Today, pretty much everything computes.
We’re living in a world that’s driven by technologies like Artificial Intelligence, machine learning, and the Internet of Things (IoT). In fact, some experts say that we’re in the midst of the Fourth Industrial Revolution.
Technology gives companies the chance to be smarter, faster, and better at everything we do. For instance, machine learning strategies can help you to understand what your customers need in the contact centre space without you having to ask them the same questions countless times, and IoT allows for “predictive” maintenance in the manufacturing world.
As advancements in the world of technology continue to refine the way we do business in general, the nature of workplace collaboration is changing too.
Technology and the Age of the Digital Worker
The dynamics of the modern workforce – increasingly automated, remote, and outsourced, is forcing businesses – particularly those in the technology world, to place more emphasis on collaboration. Businesses are looking for ways to determine how employees can collaborate at a time when more staff are working remotely, and teams are more dispersed. This means that countless companies are searching for the most effective tools to banish silos from the workplace.
As todays experts, particularly in younger generations, demand more freedom and flexibility when choosing how and where work should get done, companies need to provide resources that empower the working environment, and mirror intuitive experiences. Indeed, research has proven that collaboration in the workforce leads to:
- Better engaged employees
- Enhanced customer experience
- Reduced costs
- Streamlined operations
- Greater employee retention rates
It’s Just the Beginning for Collaboration
While solutions for collaboration have been around for a while, enterprises have only just started to tap into the opportunities available to them. Over the last decades, more of the workforce has gone home, and this has pushed the need for flexible and remote working technologies. However, only recently have these technologies begun to become innovative enough to ensure the level of collaboration that colleagues really need.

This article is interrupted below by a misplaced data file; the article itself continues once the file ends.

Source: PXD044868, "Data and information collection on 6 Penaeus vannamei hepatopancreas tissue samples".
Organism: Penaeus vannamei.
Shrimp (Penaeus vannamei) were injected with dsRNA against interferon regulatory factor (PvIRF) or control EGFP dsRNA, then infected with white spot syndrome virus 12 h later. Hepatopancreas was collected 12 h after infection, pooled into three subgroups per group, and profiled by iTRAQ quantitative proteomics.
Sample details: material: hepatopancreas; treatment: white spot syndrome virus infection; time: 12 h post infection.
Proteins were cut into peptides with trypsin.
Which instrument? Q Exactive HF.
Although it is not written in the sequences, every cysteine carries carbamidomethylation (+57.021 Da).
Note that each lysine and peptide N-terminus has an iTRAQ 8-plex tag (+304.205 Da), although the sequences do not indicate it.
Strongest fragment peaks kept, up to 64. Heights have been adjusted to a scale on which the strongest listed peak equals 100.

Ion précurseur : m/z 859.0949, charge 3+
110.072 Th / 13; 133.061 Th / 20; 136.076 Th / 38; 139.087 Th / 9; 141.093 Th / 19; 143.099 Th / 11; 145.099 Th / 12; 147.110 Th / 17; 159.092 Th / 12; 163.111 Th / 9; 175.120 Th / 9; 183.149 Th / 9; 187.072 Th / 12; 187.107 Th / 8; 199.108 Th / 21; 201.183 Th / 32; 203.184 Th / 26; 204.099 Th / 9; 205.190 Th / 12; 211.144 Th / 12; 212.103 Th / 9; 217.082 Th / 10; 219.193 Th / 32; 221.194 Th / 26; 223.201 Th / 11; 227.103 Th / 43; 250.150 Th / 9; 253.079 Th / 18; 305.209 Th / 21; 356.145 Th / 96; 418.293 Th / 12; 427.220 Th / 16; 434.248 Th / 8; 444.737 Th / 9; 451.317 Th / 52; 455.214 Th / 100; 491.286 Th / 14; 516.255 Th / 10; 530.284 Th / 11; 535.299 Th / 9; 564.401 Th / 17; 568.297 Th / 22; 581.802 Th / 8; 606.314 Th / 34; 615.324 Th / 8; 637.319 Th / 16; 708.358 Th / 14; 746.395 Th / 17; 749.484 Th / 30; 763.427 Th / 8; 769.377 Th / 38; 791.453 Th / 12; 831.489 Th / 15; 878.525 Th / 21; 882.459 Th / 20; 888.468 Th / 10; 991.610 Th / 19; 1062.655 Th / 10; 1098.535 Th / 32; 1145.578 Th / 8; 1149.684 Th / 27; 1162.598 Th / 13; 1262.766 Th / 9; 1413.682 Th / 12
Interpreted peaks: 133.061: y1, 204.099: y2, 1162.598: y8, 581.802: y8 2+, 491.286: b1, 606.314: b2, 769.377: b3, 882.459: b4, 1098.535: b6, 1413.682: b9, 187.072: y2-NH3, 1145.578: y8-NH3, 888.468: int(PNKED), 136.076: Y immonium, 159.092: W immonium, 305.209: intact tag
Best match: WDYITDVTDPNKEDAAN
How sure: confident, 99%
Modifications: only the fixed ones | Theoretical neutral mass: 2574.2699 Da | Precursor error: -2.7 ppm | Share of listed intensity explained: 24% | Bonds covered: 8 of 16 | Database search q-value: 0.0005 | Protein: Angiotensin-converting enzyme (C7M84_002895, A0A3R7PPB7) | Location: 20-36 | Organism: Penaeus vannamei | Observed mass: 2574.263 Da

Social collaboration is increasingly becoming the underlying foundation of any modern workplace. That’s not surprising when you consider the fact that 90% of organisations are tackling complex issues which demand collaboration.
The McKinsey Global Survey of last year found that Cloud-based tools are becoming a fundamental part of the technology experience, and that employees now rely more than ever on social methods for communication. In fact, 45% of respondents said that social technologies are critical to everyday work.
Many of today’s workers, particularly those in the millennial generation, simply don’t want to work with formal software for project management. People want to use systems that are integrated into single pane of glass solutions that make it easier to collaborate as a team. That’s why we’re moving towards solutions that are seamless, and more team-friendly.
Today, the tech world isn’t just about delivering new evolutions through machines and devices, it’s about providing people with the resources they need to make the real changes that matter in the modern workforce.
More Market Guide 2018 Articles:
- So Long Hardware: In the Future of UC, Software is King
- Discussing Gamma Connect and Fixed Mobile Convergence
- VoLTE, 5G, and XaaS – The Rise of Connectivity
- Millennial Mania: Addressing the Generation Shift from X to Y
- Deep Work vs Shallow Work in the Digital Workforce
- Ready, Set, Collaborate: Why is Collaboration the Latest Buzzword in Tech?
- UC&C: The Past, Present, and Future
Sponsored by Gamma
Thank you to our headline sponsor Gamma who are continuing to lead the market with cutting-edge, innovative solutions.
Gamma is a leading supplier of voice, data and mobile products and services in the UK. They supply a broad range of communications to small, medium and large-sized business customers, the public sector and not-for-profit organisations.